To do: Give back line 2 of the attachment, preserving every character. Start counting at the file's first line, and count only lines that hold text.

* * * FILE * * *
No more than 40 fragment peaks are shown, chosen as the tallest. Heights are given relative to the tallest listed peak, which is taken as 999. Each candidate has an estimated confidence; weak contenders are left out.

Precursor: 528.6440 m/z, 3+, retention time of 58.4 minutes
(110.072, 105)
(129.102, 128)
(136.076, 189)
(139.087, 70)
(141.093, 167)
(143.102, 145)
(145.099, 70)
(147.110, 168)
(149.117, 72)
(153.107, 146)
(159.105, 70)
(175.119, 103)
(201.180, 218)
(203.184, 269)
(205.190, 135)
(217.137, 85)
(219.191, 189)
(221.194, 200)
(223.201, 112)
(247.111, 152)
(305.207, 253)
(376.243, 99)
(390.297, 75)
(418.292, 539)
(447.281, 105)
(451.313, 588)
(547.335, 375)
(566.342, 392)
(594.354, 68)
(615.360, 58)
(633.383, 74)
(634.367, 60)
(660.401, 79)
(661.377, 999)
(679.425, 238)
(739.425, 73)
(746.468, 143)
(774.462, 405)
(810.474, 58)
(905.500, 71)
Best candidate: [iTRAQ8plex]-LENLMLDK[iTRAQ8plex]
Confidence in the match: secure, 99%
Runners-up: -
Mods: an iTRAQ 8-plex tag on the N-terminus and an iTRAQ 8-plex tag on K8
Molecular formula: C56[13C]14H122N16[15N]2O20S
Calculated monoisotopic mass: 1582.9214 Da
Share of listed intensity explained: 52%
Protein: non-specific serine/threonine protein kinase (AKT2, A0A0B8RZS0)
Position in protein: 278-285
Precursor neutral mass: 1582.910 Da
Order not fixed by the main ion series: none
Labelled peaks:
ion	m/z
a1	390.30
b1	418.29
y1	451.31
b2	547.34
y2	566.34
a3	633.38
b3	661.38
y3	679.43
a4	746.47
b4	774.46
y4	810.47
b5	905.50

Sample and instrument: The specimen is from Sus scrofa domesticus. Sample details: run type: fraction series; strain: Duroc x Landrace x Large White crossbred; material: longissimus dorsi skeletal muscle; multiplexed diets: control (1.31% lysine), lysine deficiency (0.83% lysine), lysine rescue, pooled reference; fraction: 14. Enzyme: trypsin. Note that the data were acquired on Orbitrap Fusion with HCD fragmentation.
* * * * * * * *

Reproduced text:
Precursor: 528.6440 m/z, 3+, retention time of 58.4 minutes